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The Business of Patents

Active Inducement of Infringement: A Good Faith Belief in Invalidity is Not a Defense

On May 26, 2015, the U.S. Supreme Court issued its opinion in Commil USA, LLC v. Cisco Systems, Inc., (Case No. 13-896, May 26, 2015). A copy of the slip opinion may be found here Read More

Federal Circuit Clarifies "Divided Infringement" Rules

Following a remand from the U.S. Supreme Court last June, on May 13, 2015 the Court of Appeals for the Federal Circuit issued another opinion in Akamai Technologies, Inc. et al. v. Limelight Networks, Inc.(Fed. Cir., Slip Opinion Case No. 2009-1372, May 13, 2015).  This time, the Federal circuit considered the circumstances...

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Federal Circuit Clarifies Entire Market Value Rule

Determining patent infringement damages is complicated and often borders on the metaphysical.  Under U.S. law, a patent holder is entitled to damages adequate to compensate for the infringement, but in no event less than a “reasonable royalty.”  In some cases, patent holders can establish damages through lost profits.  However, when that is not...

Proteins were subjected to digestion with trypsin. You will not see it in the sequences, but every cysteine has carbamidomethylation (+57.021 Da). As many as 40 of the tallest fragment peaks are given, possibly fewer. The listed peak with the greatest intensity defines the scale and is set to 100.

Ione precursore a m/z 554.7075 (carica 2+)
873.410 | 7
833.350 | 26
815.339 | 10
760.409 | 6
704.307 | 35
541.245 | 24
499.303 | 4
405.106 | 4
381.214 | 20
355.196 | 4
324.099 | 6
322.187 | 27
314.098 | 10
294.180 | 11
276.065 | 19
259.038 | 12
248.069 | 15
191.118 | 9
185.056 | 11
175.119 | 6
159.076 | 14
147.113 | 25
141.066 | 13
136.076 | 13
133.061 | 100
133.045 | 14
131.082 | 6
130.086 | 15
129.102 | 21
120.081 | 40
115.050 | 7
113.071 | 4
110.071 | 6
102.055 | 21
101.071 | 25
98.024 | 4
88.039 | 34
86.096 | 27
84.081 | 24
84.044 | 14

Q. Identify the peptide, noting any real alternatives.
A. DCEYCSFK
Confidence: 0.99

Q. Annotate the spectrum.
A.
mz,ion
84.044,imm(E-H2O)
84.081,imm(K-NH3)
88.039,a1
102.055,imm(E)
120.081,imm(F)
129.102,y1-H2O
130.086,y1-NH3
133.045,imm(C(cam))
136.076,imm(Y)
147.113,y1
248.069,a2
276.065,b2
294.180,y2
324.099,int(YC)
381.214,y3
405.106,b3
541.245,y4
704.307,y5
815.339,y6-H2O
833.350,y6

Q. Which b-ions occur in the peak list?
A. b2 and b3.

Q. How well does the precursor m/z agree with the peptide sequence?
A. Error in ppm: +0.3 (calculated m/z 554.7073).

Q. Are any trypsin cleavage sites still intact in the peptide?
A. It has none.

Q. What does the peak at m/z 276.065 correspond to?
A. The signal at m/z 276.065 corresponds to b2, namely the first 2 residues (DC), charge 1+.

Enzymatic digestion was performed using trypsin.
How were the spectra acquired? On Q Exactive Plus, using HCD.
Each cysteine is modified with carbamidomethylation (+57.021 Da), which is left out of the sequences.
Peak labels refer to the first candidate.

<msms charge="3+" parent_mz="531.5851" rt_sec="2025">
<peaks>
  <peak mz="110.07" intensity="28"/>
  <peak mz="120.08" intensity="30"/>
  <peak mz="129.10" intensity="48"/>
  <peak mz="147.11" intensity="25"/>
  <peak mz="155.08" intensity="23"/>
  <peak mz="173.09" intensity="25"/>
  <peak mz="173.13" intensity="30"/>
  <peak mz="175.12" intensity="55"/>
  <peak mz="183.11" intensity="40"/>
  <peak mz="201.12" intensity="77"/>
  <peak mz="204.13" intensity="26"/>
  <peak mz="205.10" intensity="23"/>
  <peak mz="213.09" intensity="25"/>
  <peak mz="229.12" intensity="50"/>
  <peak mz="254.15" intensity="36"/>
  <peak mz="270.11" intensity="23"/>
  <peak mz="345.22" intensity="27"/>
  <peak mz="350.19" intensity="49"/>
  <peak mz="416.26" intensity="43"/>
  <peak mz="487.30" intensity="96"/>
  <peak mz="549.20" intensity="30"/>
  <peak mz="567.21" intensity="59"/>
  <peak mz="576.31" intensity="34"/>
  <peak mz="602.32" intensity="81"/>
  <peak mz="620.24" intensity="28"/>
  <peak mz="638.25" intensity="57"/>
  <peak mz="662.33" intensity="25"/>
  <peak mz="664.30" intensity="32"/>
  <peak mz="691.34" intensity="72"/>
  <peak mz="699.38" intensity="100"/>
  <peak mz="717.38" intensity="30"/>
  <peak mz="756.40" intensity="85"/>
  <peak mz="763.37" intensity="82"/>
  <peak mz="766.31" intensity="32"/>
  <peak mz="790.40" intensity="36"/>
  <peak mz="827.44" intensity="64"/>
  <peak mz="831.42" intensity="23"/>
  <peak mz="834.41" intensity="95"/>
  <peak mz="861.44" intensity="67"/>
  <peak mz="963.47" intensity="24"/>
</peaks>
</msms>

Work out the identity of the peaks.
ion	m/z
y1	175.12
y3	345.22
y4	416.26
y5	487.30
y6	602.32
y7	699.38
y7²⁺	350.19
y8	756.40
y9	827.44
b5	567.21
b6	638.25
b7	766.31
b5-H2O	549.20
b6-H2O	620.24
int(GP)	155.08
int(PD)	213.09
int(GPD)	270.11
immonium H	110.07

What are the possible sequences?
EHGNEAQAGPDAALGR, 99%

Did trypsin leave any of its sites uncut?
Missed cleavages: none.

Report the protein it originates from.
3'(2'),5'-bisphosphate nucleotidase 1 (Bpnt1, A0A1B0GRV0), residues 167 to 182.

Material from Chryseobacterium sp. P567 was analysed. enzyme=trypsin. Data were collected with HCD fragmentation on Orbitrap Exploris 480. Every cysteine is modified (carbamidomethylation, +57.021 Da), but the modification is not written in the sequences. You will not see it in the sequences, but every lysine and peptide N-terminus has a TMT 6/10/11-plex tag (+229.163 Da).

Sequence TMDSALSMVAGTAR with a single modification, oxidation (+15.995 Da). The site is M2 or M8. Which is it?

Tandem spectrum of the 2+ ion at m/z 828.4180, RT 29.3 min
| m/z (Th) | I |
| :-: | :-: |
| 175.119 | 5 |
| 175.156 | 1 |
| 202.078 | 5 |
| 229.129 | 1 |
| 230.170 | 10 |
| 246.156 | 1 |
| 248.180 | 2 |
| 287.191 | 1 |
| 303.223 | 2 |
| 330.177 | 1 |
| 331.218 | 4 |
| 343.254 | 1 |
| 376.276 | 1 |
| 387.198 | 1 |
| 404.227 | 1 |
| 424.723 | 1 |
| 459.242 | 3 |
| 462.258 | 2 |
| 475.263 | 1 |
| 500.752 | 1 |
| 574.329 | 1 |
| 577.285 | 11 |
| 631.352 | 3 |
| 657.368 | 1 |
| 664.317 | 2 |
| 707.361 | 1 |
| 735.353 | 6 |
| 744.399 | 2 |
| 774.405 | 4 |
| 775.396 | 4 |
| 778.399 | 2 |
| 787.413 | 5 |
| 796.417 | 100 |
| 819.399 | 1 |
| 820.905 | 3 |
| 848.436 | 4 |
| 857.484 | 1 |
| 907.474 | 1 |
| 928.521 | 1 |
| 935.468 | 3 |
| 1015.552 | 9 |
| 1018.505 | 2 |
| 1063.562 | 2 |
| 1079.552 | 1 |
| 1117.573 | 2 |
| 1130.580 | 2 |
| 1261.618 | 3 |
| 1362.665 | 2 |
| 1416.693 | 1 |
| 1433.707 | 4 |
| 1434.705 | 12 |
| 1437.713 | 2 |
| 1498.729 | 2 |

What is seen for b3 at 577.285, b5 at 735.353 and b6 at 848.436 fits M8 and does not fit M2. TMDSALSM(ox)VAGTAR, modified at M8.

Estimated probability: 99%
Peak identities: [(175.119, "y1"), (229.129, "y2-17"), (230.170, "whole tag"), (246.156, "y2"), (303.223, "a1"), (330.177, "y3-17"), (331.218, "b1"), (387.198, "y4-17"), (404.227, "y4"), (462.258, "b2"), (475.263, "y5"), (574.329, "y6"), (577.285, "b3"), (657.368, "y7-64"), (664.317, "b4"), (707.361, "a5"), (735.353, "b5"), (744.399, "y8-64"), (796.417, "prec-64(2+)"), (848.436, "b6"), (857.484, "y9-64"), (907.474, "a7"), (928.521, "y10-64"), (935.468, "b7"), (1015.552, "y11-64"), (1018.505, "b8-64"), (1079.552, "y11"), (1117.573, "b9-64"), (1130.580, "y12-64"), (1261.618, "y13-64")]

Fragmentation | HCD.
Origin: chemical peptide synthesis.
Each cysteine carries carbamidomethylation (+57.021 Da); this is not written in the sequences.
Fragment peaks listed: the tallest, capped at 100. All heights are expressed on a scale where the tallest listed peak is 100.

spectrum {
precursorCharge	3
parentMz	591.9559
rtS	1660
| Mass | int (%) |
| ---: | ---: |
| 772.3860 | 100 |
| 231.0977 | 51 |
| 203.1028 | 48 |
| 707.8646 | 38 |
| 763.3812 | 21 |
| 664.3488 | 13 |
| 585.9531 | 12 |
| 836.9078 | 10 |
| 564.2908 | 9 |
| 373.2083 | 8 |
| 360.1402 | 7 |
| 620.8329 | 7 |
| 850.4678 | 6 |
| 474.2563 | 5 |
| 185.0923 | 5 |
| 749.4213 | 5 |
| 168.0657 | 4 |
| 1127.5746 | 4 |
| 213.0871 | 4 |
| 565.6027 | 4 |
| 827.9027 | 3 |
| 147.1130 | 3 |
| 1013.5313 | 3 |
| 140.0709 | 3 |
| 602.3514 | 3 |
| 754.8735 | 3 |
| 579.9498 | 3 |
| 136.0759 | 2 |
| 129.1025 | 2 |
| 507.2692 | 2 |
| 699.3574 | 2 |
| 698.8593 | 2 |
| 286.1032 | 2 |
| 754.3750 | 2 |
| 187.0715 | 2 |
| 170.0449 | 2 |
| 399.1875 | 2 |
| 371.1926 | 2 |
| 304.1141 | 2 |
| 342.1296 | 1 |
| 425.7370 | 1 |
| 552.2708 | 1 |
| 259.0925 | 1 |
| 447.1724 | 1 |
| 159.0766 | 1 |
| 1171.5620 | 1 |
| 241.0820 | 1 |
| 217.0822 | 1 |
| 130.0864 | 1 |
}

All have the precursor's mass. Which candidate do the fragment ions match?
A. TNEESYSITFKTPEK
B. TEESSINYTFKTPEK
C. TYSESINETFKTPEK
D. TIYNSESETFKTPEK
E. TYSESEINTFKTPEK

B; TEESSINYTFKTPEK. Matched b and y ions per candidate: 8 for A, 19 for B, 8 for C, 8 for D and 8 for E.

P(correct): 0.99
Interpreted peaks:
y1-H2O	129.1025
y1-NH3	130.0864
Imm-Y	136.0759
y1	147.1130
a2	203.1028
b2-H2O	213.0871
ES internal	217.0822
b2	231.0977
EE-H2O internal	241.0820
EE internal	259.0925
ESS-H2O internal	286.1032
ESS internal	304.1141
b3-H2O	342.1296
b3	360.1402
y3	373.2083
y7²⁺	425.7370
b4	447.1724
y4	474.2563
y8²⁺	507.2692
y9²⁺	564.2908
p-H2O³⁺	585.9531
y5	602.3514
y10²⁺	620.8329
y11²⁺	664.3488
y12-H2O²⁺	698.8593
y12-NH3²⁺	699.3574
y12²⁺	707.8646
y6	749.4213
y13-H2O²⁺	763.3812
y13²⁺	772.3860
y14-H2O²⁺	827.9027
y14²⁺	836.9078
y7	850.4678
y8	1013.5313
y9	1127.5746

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Heading Off Obviousness Rejections

Sometimes the best defense is a good offense. Clients often assume that they are entitled to a patent because no single piece of prior art shows all of their invention.  In that case the invention may be novel. However, it does not mean that it is non-obvious.  To qualify for a...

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District Court Claim Construction Factual Findings Reviewable for "Clear Error"

The claims of a U.S. Patent define the scope of the patent holder's right to exclude.  In its 1996 Markman decision, the U.S. Supreme Court held that disputes over the meaning of claim terms are an issue of law to be decided by a judge, not by a jury.  A substantial percentage of patent verdicts...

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